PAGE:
Behind the forecasts for 2016
From a news article, this is how investments and economic experts see the world in 2016: “We are now just one big shock away from a global downturn; equities are going to do well in 2016, especially banks and blue-chip businesses; we will begin to see a recovery in the prices of natural resources; study Latin America; expect a lift on interest rate; expect further divergence between the Fed and the ECB; China will just be fine; think like a millennial; growth is coming in 2017.”
The leading caption is scary. It portends of a worldwide recession that—according to its author, Ruchir Sharma, head of emerging markets equity and global macro at Morgan Stanley Investment Management—is “most likely to originate in China” owing to several factors, including the country’s “heavy debt situation, excessive investment, and population decline … combining to undermine growth.”
Thomas J. Lee, managing partner at Fundstrat Global Advisors, on the other hand, expresses exuberant confidence that “equities are going to do really well in 2016, especially banks and blue-chip businesses.” Lee feels the planned rate increase by the US Federal Reserve will surely make banks benefit from it. It “will boost their returns on equity as the economy expands.” In this environment, he adds that “blue chips will have the ability to generate stronger returns as the economy picks up.”
This optimism is equally shared by Barbara Byrne, vice chair of investment banking at Barclays Capital. She sees “a recovery in the prices of natural resources,” particularly oil. She feels this will happen largely on “political reasons.” She said countries like Norway and Saudi Arabia, whose sovereign wealth funds had suffered over time due to the decline in the price of their primary product, will do something, for they “will not be able to afford fluctuations in their reserves.” She sees oil price at “$60 per barrel.”
A spoiler to this forecast was last Friday’s decision by the Organization of Petroleum Exporting Countries (Opec) to maintain production output, which may further delay a desired higher oil price. Already, it sent the price of oil to break below $40.00/barrel.
A ray of hope is seen within the Latin American region, according to Tulio Vera, chief global investment strategist for J.P. Morgan Latin American Private Bank. He says, “We are getting closer to a re-entry moment for some of these markets.” While he admits the investment landscapes are still uncertain in Argentina and Brazil, he expects “Mexico to benefit well from the US economic recovery, especially in the auto industry.”
With an improving economic climate, “inflation risk premia will return to the markets,” according to Jim Caron, a managing director at Morgan Stanley Investment Management. This should possibly lift 30-year treasury yields to 3.75 percent, he adds.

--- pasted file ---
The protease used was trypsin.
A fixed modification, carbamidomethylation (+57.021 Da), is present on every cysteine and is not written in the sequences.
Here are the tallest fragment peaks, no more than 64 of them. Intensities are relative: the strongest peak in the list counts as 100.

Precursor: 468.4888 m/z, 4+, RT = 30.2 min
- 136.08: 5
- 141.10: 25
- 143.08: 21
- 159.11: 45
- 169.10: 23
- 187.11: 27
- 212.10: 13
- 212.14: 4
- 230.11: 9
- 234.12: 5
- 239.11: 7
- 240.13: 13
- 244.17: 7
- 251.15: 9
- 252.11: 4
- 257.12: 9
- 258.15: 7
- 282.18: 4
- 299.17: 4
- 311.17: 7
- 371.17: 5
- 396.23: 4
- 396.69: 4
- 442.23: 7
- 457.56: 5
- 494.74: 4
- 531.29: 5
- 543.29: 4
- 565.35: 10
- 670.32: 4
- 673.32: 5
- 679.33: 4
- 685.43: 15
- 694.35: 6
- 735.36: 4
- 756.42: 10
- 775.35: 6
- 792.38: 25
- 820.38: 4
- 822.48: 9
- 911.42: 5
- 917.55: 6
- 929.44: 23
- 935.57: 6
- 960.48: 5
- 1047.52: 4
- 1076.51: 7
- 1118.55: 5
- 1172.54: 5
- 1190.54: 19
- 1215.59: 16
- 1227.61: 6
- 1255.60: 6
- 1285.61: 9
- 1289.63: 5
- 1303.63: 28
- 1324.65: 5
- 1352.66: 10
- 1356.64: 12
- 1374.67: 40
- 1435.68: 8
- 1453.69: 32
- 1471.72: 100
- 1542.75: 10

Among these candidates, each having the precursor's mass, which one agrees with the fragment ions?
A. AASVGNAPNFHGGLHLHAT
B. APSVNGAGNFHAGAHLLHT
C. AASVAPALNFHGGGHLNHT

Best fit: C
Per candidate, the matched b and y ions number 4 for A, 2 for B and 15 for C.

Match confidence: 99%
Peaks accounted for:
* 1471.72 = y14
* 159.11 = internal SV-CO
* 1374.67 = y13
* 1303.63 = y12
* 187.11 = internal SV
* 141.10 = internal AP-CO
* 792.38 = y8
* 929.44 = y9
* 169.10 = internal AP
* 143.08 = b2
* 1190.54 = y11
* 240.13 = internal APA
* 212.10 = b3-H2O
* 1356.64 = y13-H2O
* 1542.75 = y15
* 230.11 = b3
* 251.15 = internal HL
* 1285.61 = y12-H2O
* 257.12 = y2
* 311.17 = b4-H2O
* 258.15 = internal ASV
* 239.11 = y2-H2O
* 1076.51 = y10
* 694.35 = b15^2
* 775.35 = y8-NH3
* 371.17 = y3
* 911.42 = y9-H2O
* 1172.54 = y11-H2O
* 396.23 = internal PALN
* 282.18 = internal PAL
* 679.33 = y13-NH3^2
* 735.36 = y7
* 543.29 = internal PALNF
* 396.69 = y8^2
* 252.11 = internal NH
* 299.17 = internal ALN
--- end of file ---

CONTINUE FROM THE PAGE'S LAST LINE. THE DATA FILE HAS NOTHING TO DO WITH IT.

For the euro zone, Erik Nielsen, chief economist at UniCredit, advises to “expect further divergence between the Fed and the ECB,” considering the latter’s economic status. He says the Feds “will be hiking rates a couple of times next year and the latter expanding its balance sheet more than it has presently announced.”
Even after cutting China’s 2016 GDP forecast to 5.8 percent from 6.7 percent earlier, Yang Zhao, chief China economist at Nomura Holdings, still believes there will be “no hard landing in China.” China’s labor market, accordingly, remains largely balanced.
In addition to being a controlled economy, the Chinese government is financially stable that it has the ability to step in and rescue its financial industry.
Katie Koch, managing director at Goldman Sachs Asset Management that oversees almost $100 billion in global stocks, has her sights on investment picks millennials might possibly create. She says millennial spending is increasing compared to baby boomers, who, in turn, are decreasing their spending as they retire. She further observes millennials “prioritize instant information, quick consumption, and healthy living.” To her, these are the “themes that resonate with the 2 billion worldwide born from 1980 to 2000.”
Finally, “growth is coming in 2017,” according to Joseph LaVorgna, chief US economist at Deutsche Bank. But this will be coming in slow, unlike that of “2010, the best year since before the recession.” He says this will only hasten after the US elects a new president to “pursue growth policies, since this economy (the US) hasn’t done well.”
Bottom line spin
Quite apparent in the foregoing forecasts is that while the US economy’s recovery is slow, it is certainly improving and that a rate increase is soon to be implemented. This will, in turn, seen to spur investments, better productivity and more profitability.
Best equity bets will be the banks and blue chip companies for their ability to generate stronger returns on a higher interest regimen and expanding economy. New services and business products will arise from millennials’ activities and consumption behavior. On the back of these developments, expect a lift on longer-term debt rates.
Recovery in the prices of natural resources, particularly oil, may have been pushed back a few more years owing to the latest Opec decision. But due to the world’s inability to supplant the use of fossil fuels, prices may recover. The use of these natural resources will possibly continue in the next 15 to 20 years, following the results of the 21st Conference of Parties or COP21.
Amid these challenges, which are varied and even conflicting, there is a clear message for the active stock investor for 2016: Make your own stock picks and avoid crowd behavior.
Subscribe to INQUIRER PLUS to get access to The Philippine Daily Inquirer & other 70+ titles, share up to 5 gadgets, listen to the news, download as early as 4am & share articles on social media. Call 896 6000.